How We See

IMG_5726During this class we play tricks on our eyes, having fun with optical illusions. We make Zoetropes, Op Illusion Cubes, Thaumatropes, and 3D Hand Drawings. We learn about human eye anatomy and how the eye, brain, and optic nerve work together to see images. We compare differences in rods and cones between human vision and night creature vision, learning how a reflective lens called the “tapetum” benefits nocturnal animals. We use magnifying glasses and enlarged examples of color printed images to see that printed images are just made up of cyan, magenta, yellow and black dots.


Benham's Disk. Why do we see color when the black and white disk spins?

Benham’s Disk. Why do we see color when the black and white disk spins?

Benham’s Disk: Lesson coming soon.



3D Hand: Trace hand on black paper with white pencil or on white paper with black pencil. Use ruler to make straight lines around hand. Then make arched lines on hand. Go over lines with patterns of color.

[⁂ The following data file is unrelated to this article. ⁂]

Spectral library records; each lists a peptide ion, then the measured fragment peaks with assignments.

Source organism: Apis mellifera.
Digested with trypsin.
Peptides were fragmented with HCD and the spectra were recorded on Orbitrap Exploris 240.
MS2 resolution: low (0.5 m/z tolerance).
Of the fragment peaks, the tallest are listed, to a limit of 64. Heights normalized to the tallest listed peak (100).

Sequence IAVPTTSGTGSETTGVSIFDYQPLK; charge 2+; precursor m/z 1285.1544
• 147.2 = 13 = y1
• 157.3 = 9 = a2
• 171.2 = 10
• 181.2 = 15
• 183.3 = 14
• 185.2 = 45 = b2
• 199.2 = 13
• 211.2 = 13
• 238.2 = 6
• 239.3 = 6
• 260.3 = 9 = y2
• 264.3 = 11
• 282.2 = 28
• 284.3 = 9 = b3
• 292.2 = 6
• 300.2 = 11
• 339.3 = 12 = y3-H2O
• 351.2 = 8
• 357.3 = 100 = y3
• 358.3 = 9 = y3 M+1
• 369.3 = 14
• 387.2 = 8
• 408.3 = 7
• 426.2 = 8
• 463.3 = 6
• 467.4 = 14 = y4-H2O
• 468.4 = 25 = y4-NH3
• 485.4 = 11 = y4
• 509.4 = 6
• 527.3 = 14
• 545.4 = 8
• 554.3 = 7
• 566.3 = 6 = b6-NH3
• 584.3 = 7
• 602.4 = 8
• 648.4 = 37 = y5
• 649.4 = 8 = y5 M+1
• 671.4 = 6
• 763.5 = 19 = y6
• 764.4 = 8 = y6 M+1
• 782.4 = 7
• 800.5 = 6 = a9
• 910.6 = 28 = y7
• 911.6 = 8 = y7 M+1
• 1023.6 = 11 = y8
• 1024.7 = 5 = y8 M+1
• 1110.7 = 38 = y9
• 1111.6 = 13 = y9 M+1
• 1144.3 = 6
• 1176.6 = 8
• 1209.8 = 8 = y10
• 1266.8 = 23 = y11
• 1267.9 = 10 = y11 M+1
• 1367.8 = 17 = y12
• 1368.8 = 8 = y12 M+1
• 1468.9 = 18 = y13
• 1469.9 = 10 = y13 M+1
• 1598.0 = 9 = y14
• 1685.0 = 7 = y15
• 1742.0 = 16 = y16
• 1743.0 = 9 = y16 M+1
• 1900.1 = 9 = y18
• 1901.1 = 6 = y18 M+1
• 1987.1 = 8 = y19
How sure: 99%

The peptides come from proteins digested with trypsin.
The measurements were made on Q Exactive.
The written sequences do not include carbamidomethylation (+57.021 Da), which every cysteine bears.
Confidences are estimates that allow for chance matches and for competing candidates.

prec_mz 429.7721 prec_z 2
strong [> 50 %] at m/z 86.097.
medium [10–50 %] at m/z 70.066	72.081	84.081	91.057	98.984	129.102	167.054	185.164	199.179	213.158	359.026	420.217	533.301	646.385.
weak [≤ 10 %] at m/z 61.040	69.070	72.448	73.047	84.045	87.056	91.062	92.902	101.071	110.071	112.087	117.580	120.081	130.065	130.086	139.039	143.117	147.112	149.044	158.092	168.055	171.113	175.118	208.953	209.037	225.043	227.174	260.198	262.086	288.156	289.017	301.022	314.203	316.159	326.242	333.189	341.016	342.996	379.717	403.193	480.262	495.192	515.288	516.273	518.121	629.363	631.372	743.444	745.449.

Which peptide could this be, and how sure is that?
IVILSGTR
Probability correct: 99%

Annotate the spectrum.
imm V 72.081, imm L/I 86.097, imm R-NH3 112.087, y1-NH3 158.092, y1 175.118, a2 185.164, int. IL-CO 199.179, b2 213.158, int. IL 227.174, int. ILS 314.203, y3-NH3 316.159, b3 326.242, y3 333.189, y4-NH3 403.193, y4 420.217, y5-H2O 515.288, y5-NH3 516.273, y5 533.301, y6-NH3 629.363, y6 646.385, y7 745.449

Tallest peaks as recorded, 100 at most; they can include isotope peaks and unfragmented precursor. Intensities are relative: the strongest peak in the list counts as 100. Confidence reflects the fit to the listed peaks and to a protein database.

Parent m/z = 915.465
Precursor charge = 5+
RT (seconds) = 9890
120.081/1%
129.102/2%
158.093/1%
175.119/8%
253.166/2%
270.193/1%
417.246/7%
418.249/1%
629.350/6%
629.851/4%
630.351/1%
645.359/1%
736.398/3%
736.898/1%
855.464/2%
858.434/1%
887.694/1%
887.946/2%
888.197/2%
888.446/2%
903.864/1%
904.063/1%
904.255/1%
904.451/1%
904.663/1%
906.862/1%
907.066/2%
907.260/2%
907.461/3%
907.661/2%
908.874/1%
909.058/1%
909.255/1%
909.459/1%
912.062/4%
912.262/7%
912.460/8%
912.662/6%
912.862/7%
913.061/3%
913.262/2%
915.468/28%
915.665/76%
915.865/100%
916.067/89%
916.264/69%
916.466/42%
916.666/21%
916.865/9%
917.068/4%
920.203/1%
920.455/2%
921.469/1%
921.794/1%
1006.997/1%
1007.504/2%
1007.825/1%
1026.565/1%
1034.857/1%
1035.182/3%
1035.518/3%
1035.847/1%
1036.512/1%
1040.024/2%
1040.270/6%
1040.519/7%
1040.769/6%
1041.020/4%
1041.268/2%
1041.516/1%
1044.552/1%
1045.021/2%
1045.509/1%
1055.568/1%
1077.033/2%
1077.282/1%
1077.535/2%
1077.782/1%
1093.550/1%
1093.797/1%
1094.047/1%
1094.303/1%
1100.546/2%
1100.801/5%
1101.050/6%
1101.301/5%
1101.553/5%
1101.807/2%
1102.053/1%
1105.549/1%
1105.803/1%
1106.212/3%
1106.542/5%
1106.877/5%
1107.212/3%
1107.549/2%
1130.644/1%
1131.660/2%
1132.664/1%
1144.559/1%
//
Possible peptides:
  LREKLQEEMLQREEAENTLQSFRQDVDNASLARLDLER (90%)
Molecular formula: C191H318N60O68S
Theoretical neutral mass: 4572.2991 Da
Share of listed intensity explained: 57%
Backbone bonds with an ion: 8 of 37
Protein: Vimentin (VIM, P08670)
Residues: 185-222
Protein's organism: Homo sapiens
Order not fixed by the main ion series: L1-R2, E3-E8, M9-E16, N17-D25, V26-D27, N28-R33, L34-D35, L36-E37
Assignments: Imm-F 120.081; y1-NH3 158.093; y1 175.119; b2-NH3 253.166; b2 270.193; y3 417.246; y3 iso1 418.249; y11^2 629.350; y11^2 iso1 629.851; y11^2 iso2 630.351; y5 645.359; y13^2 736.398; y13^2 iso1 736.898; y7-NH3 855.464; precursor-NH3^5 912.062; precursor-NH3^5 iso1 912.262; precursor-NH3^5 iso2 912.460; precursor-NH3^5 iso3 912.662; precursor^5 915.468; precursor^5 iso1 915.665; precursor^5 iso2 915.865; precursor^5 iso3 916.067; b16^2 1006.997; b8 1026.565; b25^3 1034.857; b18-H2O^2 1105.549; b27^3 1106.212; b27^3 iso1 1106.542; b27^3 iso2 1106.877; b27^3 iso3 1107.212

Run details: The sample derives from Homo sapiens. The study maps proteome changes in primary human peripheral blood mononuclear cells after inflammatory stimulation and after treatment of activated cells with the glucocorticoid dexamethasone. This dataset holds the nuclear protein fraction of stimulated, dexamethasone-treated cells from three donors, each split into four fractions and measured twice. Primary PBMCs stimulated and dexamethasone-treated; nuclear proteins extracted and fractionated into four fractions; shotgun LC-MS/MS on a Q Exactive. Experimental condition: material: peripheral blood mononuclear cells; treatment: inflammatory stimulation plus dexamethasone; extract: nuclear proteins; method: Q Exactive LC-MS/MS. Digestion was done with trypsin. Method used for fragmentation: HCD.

Eye Anatomy: On a piece of masking tape, draw a pattern of black lines for rods (see gray colors) and red, blue and green triangles for cones (how we see color in our eye). Place the tape on a strip of white paper and place it inside a clear plastic container with the pattern facing out. Then layer from bottom up: a white circle, colored circle for iris, then black circle for pupil (The pupil gets bigger in dim light and smaller in bright light). Put a piece of contact paper on top to be the cornea. Place this part of the eye on top of the lid (lens). Add brown cardboard cut out over the top for the eye-lid. Draw red and blue lines with sharpies on the under side of the lid to be blood vessels. Draw red and blue lines across the bottom of the cup to be the optic nerve, which takes the information of what eye sees to the brain. In nocturnal animals, they have more rods and less cones, and a 2nd lens called a tapetum, which reflects light that comes into the eye.